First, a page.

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The Weekly News Source for Wyoming's Ranchers, Farmers and AgriBusiness Community

What Could Come with Cool Wet Weather?

by Wyoming Livestock Roundup

We all know the old adage, “April showers bring May flowers.” In the Big Horn Basin, in particular, these spring showers have also provided a flush of mustards.  At this point, this year could potentially be setting up for a heavy pest pressure year for Wyoming’s crops.  With this cool wet spring, make sure to spend time scouting fields for insect, disease and weed pressures that could be economically damaging to the crop yield. 

Currently, spring moisture has delayed field preparations, planting of fields and pesticide applications to keep these pest pressures in check.  Various weeds, such as the mustards, are taking full advantage of this inability of control by growing thick, tall and flowering in attempts to produce seed. Generally speaking, the more mature and established a weed is, the more difficult it is to control. 

As the vegetation grows, both for weeds and desired crops, the plant canopy can become very dense, creating the perfect conditions for both disease and insect pressures. In particular, cool, wet spring conditions provide the perfect environment for various kinds of foliar diseases and some damping off and root rot diseases. Typically, these types of diseases are not usually a large concern because Wyoming’s arid climate provides a dry crop canopy, but not this year. 

Root rot is just like it sounds. It is a fungal disease that attacks and rots the roots of new and established plants.  Damping off disease is a fungal disease that attacks the seedling plants, rotting through the stem at ground level.  These diseases can infect various types of crops, such as barley, corn, dry beans, sugar beets, alfalfa and more.  These fungal diseases are more of a problem when crops are planted and germinate under cool, damp soil conditions. 

To combat this disease pressure, plant crops into soil temperatures appropriate for the crops germination and establishment.  For example, sugarbeets do well being planted in soil temperatures between 50 and 60 degrees Fahrenheit, and dry beans should be planted in soil temperatures at a minimum of 60 degrees Fahrenheit. Fungicide seed treatments can provide some help in managing these diseases.

Unlike root rot and damping off diseases, foliar diseases attack and are seen on the above-ground vegetation, including stems, leaves and flowering structures. There are many types of foliar diseases that can affect a specific crop. These diseases may or may not be host specific, depending on the specific disease. 

For instance, there is a disease called stripe rust that affects both barley and winter wheat. However, the rust that affects winter wheat does not normally affect barley and vice versa. A non-host specific disease would be like anthracnose. This disease grows on a wide variety of plants and can transfer from one host to another when conditions are favorable.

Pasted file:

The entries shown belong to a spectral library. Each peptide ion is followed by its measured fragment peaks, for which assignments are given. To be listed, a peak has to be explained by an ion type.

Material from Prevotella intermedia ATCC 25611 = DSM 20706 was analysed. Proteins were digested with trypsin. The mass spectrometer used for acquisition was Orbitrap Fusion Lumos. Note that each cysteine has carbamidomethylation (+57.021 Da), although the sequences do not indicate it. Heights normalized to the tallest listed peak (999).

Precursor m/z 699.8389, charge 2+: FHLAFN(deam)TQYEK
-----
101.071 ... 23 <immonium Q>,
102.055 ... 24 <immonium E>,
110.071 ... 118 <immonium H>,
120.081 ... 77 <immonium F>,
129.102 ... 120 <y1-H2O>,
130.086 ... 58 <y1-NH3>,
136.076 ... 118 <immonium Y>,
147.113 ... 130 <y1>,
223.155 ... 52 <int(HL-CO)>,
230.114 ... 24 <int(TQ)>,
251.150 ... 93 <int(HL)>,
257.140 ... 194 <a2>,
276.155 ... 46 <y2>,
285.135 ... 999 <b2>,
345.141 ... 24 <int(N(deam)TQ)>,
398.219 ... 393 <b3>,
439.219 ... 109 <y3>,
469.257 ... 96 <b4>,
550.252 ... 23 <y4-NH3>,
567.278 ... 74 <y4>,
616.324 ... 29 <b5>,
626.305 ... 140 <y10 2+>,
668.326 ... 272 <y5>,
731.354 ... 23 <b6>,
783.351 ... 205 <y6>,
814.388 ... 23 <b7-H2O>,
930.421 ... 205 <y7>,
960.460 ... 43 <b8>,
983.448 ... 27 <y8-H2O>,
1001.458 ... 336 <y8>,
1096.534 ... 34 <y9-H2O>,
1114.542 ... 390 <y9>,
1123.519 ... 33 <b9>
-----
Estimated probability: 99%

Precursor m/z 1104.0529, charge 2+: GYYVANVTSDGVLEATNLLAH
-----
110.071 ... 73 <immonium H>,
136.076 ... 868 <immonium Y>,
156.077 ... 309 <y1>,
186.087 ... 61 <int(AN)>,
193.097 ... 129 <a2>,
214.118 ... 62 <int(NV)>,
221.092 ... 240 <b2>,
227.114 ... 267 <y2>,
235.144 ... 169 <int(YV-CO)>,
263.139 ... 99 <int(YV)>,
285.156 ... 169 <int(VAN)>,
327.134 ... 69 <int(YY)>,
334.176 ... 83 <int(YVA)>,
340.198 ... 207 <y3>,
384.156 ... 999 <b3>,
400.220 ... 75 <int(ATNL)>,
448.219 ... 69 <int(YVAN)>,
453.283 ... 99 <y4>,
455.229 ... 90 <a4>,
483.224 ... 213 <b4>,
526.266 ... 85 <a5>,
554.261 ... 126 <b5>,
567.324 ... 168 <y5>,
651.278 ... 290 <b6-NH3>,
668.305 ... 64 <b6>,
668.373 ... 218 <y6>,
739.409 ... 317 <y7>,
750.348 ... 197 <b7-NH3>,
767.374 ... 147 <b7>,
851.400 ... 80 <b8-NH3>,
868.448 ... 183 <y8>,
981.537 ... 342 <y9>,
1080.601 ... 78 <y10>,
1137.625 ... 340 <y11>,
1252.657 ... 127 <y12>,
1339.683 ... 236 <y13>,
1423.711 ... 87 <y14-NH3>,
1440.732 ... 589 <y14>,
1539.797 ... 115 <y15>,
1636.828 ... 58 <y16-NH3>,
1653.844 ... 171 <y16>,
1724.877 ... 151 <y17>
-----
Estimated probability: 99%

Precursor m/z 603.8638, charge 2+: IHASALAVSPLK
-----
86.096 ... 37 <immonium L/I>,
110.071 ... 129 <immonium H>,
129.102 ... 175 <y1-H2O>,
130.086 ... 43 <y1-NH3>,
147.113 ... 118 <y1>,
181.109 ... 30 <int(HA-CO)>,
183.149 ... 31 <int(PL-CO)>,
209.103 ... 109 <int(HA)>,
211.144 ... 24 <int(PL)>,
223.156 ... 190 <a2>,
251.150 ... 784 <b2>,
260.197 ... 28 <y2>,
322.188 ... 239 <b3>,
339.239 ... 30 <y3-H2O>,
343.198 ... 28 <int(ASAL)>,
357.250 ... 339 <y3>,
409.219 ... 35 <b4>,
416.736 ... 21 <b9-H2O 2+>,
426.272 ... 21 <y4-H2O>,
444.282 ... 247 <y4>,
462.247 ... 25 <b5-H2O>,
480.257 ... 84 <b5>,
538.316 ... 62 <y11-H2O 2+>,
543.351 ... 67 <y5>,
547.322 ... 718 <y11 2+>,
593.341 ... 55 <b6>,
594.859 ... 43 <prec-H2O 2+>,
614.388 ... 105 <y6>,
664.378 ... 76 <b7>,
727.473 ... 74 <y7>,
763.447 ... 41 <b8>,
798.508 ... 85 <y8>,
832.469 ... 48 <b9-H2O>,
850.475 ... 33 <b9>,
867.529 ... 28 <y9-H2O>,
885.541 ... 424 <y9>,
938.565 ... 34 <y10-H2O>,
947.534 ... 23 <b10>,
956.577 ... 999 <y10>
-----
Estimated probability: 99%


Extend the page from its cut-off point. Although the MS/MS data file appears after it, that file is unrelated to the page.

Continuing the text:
Even though foliar diseases are typically noticed on above ground vegetation, some of these diseases originate in, referred to as infected, or on the seed, infested, called seed-borne diseases, which means the crop is already infected or infested with the disease before the seed even germinates. The disease actually developed on the previous year’s seed crop. The infected or infested seed from the crop was harvested and then planted the following season. Seed treatments can manage infested seed but not infected seed. We do not have much control on seed borne diseases because the seed treatments typically manage diseases on the surface of the seed and germinating seedlings. Therefore, there is no effect on diseases already established within the plant.

Once a disease is established in a crop, control options are usually limited.  Thus, management of diseases typically follows the adage that,“An ounce of prevention is worth a pound of cure.” Preventative management generally focuses on stopping the disease’s life cycle and can be accomplished in many ways.  The first step in preventative management is learning about the disease’s life cycle and identifying management strategies that can be implemented.

Some examples of preventative management strategies would be maintaining healthy crops through proper fertilization and irrigation, planting disease resistant varieties, managing crop rotations effectively, maintaining unfavorable growing conditions in the crop canopy for diseases, sanitation through plowing and/or burning and some fungicide applications could help.  Integrating as many control options as feasibly possible provides the most effective control and prevention. 

As we move into summer, spend time scouting fields for various pest pressures that could be economically damaging to the crop yield. Be aware that Wyoming might experience some diseases that are not normally a problem because of this cool, wet weather.  Also, understand that other factors, such as nutrient deficiencies and cold damage, can be mistaken for diseases. If you notice some abnormal symptoms in the field, contact specific crop advisors and the local Extension office to help identify and provide solutions to this problem. 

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